Blink Health created an infographic that describes the differences between generic and brand name drugs and we feel it is important we share this with you. This, given the number of people who are overpaying for prescription drugs. Here at The Zeit, we have talked about how the Fitness & Health industry is making millions by taking advantage of desperate people trying to lose weight or look a certain way. We have also featured blog posts about the likes of FDA possibly suppressing a possible AIDS cure and how most supplements are a waste of your hard-earned money. We hope our readers benefit from our latest look into the vague world of the health industry.
Who are Blink Health?
Blink Health‘s mission is to make prescription medications available at lower prices to millions of people across America. They are the first company to develop a proprietary technology to group millions of patients together, creating the strength to negotiate the lowest drug prices possible. They are also the first company to allow patients to purchase their medications online and pick them up at their local pharmacy.
Blink has been making a lot of noise recently and has been featured in many high-profile media outlets including:
Last week, I was brushing my teeth, happily staring at my naked body in my full length 3 door closet mirrors that spreads across the whole wall of our bathroom, chatting with my hubby, who’s on a mission to run an 80 km (YES 80!!!! That’s NOT a typo!!!!) Ultramarathon this year.
My hubby also does not look like your typical, super lean runner.
He actually looks like a sexy (to me!) mountain man – stocky, thick and well, has what society is calling “Dadbod” (if you don’t know what that is, google it) 😉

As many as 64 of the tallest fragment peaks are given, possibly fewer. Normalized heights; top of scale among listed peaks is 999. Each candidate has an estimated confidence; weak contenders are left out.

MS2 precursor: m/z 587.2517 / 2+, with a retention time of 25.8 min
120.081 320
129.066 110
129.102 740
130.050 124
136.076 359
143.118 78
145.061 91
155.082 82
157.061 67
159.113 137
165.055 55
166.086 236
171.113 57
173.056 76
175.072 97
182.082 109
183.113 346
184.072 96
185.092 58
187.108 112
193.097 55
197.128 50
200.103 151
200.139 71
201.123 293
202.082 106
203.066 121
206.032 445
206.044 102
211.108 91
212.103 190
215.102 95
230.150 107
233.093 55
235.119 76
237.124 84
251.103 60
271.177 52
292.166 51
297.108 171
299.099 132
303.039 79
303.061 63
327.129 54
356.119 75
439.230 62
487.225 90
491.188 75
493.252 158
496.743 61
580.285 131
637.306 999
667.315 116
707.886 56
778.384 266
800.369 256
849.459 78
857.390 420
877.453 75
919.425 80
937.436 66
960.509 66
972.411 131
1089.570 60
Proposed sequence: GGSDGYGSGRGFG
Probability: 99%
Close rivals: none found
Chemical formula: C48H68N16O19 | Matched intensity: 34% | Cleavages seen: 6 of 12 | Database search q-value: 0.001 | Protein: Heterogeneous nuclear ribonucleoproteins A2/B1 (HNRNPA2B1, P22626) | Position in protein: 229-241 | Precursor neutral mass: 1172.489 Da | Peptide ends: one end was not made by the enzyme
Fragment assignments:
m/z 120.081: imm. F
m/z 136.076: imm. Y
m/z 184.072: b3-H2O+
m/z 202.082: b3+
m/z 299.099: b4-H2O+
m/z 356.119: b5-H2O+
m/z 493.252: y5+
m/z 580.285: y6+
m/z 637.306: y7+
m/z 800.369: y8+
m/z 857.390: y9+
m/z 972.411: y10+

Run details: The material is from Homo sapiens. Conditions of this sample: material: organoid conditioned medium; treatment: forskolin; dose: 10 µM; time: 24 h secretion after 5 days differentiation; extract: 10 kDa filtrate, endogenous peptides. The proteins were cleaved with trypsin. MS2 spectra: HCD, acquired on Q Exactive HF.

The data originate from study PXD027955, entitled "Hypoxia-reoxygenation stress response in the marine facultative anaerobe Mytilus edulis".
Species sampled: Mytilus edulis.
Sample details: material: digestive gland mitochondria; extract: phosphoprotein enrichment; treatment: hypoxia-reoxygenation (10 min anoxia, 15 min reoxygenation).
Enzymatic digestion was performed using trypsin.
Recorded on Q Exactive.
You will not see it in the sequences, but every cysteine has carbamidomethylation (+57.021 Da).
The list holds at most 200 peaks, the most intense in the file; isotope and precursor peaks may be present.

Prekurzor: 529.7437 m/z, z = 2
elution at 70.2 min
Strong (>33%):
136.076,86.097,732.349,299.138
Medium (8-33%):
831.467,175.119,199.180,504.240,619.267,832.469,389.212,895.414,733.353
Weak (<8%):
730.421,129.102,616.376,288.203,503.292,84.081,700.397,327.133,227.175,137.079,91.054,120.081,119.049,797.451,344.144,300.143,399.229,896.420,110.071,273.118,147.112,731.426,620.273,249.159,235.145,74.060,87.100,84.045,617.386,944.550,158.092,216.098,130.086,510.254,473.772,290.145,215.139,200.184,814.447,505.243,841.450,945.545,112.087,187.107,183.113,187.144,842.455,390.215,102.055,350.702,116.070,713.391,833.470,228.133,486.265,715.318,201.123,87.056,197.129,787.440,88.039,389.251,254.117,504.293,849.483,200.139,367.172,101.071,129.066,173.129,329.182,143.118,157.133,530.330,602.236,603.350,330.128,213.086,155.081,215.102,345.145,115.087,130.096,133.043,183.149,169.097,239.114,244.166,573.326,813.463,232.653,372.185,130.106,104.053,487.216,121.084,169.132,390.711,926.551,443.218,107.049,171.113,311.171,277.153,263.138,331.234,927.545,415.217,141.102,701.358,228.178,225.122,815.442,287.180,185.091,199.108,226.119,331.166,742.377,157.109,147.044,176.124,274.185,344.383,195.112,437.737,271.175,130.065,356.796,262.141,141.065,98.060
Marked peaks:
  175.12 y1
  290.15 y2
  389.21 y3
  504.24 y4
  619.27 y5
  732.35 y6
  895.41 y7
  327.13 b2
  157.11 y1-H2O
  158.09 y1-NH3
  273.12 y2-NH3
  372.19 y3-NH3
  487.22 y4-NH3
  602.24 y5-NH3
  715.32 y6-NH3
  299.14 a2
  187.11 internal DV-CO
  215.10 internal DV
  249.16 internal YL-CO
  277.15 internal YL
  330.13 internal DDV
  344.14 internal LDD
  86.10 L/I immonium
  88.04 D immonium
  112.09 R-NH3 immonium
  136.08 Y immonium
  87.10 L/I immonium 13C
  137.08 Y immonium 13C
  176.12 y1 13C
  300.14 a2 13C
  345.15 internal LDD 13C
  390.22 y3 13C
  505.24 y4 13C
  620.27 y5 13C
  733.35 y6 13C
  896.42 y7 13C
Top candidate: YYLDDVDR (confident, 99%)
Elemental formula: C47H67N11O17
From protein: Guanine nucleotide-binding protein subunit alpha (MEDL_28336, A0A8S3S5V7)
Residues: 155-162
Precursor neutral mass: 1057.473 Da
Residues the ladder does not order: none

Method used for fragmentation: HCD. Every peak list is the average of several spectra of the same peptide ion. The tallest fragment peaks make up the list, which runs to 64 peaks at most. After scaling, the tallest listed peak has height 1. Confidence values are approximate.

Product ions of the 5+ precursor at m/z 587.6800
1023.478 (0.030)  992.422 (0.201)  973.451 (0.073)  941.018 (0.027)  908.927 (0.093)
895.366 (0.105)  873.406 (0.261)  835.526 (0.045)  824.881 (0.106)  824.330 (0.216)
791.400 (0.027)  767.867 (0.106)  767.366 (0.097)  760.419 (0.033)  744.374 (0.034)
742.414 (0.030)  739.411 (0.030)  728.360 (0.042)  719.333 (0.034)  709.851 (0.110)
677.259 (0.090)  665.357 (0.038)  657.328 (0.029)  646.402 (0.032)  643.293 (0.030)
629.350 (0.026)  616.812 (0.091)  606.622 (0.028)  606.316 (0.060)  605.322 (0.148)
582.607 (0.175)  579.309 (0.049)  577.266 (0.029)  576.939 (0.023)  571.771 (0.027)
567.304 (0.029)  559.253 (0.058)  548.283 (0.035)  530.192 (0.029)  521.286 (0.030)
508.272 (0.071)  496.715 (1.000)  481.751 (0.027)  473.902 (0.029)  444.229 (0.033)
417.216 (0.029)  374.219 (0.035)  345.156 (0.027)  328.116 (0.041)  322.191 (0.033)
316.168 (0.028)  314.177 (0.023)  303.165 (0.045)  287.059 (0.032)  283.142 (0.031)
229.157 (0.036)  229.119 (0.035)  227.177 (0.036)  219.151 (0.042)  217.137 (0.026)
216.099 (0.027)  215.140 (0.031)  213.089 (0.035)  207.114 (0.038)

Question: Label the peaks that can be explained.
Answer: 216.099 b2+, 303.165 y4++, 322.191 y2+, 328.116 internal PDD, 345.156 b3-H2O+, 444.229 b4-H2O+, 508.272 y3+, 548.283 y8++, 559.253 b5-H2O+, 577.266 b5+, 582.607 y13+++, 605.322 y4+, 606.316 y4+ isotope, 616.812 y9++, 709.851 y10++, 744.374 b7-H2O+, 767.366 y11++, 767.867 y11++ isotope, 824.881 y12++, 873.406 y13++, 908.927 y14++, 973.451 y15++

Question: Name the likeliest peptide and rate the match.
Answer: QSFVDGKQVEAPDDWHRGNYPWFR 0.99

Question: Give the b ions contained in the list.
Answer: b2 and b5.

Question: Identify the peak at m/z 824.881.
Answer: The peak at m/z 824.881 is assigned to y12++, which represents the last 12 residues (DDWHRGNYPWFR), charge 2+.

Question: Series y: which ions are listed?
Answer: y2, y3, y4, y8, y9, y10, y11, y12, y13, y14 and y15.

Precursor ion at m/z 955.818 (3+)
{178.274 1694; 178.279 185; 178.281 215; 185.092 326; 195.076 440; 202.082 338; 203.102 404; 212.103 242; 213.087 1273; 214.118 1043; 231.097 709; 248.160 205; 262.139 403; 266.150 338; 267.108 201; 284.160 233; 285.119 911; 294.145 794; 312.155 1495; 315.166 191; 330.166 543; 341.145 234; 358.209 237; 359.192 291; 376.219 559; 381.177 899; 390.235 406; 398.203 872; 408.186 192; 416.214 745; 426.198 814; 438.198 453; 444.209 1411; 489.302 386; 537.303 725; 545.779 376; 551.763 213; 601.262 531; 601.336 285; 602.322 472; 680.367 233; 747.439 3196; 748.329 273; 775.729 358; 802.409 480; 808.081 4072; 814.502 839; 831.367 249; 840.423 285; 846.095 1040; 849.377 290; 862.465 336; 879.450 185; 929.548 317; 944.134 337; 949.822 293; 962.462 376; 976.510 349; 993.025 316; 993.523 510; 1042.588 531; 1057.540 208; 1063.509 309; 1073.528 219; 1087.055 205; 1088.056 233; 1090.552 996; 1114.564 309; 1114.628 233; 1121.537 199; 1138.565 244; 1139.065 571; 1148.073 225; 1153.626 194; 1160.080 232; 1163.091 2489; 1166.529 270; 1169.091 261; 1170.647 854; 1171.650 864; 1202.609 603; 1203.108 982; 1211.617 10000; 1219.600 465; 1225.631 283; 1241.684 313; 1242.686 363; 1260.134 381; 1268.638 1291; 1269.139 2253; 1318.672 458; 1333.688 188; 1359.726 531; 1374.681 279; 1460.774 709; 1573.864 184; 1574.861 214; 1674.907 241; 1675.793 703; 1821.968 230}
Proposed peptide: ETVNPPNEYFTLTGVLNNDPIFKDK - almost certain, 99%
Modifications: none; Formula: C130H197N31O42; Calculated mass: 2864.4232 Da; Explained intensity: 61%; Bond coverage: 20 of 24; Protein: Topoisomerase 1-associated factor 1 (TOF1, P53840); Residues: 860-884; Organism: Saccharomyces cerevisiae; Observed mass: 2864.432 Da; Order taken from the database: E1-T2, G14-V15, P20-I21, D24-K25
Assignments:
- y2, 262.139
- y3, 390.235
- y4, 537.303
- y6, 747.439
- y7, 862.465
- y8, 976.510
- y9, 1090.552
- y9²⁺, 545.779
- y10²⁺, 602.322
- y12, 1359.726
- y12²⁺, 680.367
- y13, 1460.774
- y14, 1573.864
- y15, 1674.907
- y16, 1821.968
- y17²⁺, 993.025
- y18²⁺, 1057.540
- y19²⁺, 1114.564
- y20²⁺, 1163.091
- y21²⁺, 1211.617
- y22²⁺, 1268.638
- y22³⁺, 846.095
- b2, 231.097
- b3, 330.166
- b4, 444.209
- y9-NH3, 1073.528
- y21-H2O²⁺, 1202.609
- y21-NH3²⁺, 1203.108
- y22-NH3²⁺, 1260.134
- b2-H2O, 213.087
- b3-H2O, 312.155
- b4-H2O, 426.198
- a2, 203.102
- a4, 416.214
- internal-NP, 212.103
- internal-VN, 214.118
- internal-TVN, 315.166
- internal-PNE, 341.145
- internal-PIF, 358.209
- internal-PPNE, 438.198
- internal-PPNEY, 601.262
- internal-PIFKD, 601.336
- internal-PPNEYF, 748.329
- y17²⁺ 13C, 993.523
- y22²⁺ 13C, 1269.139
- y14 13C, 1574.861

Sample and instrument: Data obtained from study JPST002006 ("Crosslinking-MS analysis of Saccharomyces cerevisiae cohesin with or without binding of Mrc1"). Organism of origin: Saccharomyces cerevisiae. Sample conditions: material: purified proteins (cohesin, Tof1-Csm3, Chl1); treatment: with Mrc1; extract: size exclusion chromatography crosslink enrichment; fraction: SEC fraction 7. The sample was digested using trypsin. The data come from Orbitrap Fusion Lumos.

My hubby is also an amazing runner, already completing impressive times for previous 50 km ultra marathons (ok,and the fact that he even runs and completes ultra marathons is amazing enough!!!)
My hubby also HATES weight training.
He says to me, “I am going to need to clean up my nutrition to lose some weight so I can perform better”.
Me: Sure if that’s what you want to do, hon. I’ll support you.
You see, my hubby has a “normal” relationship with food- he doesn’t ever worry about eating the “wrong” kinds of foods and if he overeats, he doesn’t beat himself up. He rarely has food hangovers if he over does it on sugar. He sometimes craves chocolate when he’s stressed, but it’s not a huge issue. Overall, he’s has a pretty nutritious diet. Continue reading →
Did you know you could hit menopause as early as age 30?
Making the right food choices can determine how you will handle menopause. Some of the menopause symptoms such as hot flushes, mood swings weight gain, and bloating can be managed by managing what we eat. The biggest mistake people make when eating is obeying their desires i.e. you just want to eat chicken because you crave it.
Dietary mistakes that lead to weight gain during menopause and their solutions:
According to research, alcohol contributes to the formation of empty calories in the stomach. This leads to weight gain in both men and women. Excess alcohol intake leads to the triggering of menopause supplements. Taking alcohol on en empty stomach is dangerous since it generally affects body health i.e. the liver cannot perform properly since the production of estrogen is low.
Solution: If you must take alcohol take a healthy heavy meal before alcohol, this will enable proper digestion with minimized negative impacts. Take plenty of water in between meals which will dilute alcohol in the body.
Include vegetables in your diet; this is because they contain vitamin C that is responsible for proper functioning of the liver and burning down excess calories.Continue reading →
Health insurance can be an aggressive topic for many Americans. Controversial national policies have been highly debated through out the land. Premiums can range by the thousands depending on your companies’ health care provider, the plan you join and what’s offered to you.
Many insurance companies have implemented ‘Wellness Plans’ that are designed to encourage you to actively participate in your health-life-plan. They tie regular check ups and consistent exercise to bonuses and rewards. Many employers have gone further and put a monetary consequence in place, if an employee refuses to answer questions regarding their personal stresses and health history or refuse to have blood tests to check for high cholesterol and blood sugar screenings.